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7 Powerful Ways To Invest In Yourself

7 Powerful Ways To Invest In Yourself

Investment legend, Warren Buffett once said the best investment anyone can make is in themselves. He wasn’t being philosophical when he said that. Economists may tell you that investing in yourself builds human capital. In other words, if you put enough time and energy into learning new skills you’ll never have to worry about financial security or finding a job.

Here are the seven best ways to improve and invest in yourself.

1. Get certified training

Learning should never really end. Even if you’ve recently graduated, there are a lot of ways you can (and should) stay ahead of the crowd. Sign up for courses in business management or get a professional qualification in your industry.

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Not only will this set you apart from rivals, but it will also help you deliver a professional service to whoever you work with. A lot of these certified courses are designed to be flexible, so you don’t have to spend too much time away from work.

These courses are also regularly updated with the latest trends in your industry, so you’ll stay updated with the cutting edge in your field.

2. Join a special interest group

Special interest groups can help you create a network of like-minded people. There’s absolutely no limit to how much you can learn from the experiences of others. Every new person you meet brings a unique perspective and a ton of fresh ideas you can apply to your work right away.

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3. Read

From Bill Gates to Elon Musk, a lot of super successful business leaders have said that their reading habit is the key to their success. Reading is a habit that will genuinely transform your life. You can start by reading just a few pages a day, every day and keep doing it forever.

4. Gamify learning

Leverage technology to make learning fun. A lot of learning apps are designed like games to aid the learning process. Solving math quizzes is a lot more fun when you’re trying to set the high score.

5. Step out of your comfort zone

Step out of your circle of competence on occasion. Try to learn skills you’ve never considered before and don’t be afraid to look silly as you take on something uncomfortable. Even if you don’t master a new skill, attempting it will boost your confidence immensely.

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6. Track your progress

If you’ve decided to invest time and money in mastering a new skill or getting a new qualification, track your progress. Track the number of hours you’ve spent reading or the number of tests you took. Tracking your progress will motivate you when you’re slacking off and help you see how far you’ve come after a while.

If you’ve been to business school, you’ve probably heard of the Japanese Kaizen philosophy. It’s a system of constant and gradual improvement that Japanese companies have used to develop a world-class manufacturing sector. But this system can also be used to help you realize your full potential. Take small but meaningful steps every day to improve yourself.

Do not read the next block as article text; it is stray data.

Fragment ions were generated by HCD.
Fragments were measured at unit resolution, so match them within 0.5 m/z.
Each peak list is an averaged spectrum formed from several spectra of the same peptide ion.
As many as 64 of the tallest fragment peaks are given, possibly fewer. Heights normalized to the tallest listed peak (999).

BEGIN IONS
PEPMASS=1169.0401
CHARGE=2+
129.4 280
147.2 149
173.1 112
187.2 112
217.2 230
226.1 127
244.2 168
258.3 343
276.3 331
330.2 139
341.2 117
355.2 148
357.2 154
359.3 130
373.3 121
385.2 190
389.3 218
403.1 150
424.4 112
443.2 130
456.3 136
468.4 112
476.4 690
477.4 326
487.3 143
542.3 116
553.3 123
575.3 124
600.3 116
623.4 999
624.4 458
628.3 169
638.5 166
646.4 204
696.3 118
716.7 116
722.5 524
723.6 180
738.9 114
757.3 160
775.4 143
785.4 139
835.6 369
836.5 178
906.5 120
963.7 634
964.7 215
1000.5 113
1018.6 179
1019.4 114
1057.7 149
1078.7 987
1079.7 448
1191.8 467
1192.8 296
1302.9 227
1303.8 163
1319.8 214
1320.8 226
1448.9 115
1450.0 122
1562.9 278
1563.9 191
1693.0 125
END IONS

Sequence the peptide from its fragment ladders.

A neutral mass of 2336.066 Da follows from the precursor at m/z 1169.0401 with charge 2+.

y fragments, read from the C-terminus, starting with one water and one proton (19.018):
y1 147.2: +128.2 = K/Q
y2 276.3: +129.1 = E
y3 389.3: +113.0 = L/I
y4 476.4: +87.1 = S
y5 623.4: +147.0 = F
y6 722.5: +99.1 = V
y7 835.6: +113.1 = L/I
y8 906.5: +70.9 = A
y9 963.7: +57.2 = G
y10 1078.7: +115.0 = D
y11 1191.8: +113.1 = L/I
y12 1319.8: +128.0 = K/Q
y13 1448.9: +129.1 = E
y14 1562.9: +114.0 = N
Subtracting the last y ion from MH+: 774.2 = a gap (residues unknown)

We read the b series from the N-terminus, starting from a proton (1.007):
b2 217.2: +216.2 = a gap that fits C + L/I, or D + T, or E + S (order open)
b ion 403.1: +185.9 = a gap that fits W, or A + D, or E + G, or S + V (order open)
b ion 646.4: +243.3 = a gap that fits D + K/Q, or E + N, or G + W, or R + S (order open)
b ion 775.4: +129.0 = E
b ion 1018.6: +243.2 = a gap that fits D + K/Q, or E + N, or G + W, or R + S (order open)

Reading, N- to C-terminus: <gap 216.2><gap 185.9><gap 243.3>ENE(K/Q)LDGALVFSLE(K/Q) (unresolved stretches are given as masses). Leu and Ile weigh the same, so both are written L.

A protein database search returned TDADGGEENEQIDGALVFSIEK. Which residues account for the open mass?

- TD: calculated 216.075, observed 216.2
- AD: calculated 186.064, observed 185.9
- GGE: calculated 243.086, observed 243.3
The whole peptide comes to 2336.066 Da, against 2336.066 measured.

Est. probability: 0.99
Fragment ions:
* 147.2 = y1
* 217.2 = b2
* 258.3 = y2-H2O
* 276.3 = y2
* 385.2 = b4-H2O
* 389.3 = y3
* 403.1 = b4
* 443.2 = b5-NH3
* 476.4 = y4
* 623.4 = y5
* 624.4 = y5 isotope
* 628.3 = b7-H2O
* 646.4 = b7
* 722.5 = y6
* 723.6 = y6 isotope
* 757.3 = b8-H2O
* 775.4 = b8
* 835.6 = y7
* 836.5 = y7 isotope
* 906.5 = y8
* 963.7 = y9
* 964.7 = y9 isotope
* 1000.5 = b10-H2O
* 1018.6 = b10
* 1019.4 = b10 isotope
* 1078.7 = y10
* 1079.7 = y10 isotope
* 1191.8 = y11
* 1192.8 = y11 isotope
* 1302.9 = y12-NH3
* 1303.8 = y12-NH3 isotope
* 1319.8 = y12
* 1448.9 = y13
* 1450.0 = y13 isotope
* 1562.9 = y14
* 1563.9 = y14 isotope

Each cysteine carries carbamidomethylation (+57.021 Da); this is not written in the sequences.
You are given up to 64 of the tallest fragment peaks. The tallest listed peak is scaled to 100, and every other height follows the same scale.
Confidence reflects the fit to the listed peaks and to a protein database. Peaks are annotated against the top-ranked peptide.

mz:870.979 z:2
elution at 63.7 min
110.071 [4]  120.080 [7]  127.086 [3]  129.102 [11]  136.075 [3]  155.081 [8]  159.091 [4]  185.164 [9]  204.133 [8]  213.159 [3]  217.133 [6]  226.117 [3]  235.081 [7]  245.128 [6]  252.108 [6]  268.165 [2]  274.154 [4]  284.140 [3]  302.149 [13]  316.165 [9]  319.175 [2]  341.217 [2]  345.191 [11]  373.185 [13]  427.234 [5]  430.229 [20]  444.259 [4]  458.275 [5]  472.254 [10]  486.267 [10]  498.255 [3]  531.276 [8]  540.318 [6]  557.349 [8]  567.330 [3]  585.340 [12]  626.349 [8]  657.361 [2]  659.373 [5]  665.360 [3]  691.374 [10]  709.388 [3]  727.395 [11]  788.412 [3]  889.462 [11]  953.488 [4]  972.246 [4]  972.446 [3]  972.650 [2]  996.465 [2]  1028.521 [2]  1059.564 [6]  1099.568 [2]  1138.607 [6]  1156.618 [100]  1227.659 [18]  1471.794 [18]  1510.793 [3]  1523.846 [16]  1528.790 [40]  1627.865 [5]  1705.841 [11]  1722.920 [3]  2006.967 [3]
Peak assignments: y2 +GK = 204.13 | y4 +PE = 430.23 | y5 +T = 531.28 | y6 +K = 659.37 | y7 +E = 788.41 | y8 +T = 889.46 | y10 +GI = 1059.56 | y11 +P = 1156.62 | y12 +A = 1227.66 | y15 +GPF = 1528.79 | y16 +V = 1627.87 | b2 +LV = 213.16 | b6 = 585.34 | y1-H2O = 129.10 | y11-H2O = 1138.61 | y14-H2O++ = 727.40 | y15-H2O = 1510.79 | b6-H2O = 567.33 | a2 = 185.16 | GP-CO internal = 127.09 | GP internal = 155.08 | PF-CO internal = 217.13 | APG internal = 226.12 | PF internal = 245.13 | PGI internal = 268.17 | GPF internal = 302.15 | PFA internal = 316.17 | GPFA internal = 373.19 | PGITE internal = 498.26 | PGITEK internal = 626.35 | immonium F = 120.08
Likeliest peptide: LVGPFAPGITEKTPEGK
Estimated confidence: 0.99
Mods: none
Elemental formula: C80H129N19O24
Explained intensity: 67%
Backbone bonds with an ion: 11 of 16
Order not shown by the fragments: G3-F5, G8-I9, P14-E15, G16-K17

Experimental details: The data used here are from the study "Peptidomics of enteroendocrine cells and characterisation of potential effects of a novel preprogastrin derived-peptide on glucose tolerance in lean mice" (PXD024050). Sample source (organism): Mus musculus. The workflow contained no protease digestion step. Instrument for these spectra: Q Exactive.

7. Create something tangible

Taking time and effort to create something tangible is a great way to grow yourself as a person. Creating something that can be seen and comprehended will provide you with utmost satisfaction. It will not only create an instant feel good factor but also will inspire you in the future in case you have any doubt upon yourself.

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You could try anything from painting, sculpting, and poetry to writing computer programs or working on a DIY project. It doesn’t even have to be particularly good. The sense of accomplishment from being able to create something is more than a valid reason to spend your time and energy.

Featured photo credit: Pexels via static.pexels.com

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Nabin Paudyal

Co-Founder, Siplikan Media Group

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Last Updated on July 8, 2020

How to Prevent Decision Fatigue From Clouding Your Judgement

How to Prevent Decision Fatigue From Clouding Your Judgement

What is decision fatigue? Let me explain this with an example:

When determining a court ruling, there are many factors that contribute to their final verdict. You probably assume that the judge’s decision is influenced solely by the nature of the crime committed or the particular laws that were broken. While this is completely valid, there is an even greater influential factor that dictates the judge’s decision: the time of day.

In 2012, a research team from Columbia University[1] examined 1,112 court rulings set in place by a Parole Board Judge over a 10 month period. The judge would have to determine whether the individuals in question would be released from prison on parole, or a change in the parole terms.

While the facts of the case often take precedence in decision making, the judges mental state had an alarming influence on their verdict.

As the day goes on, the chance of a favorable ruling drops:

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    Image source: Proceedings of the National Academy of Sciences

    Does the time of day, or the judges level of hunger really contribute that greatly to their decision making? Yes, it does.

    The research went on to show that at the start of the day the likelihood of the judging giving out a favorable ruling was somewhere around 65%.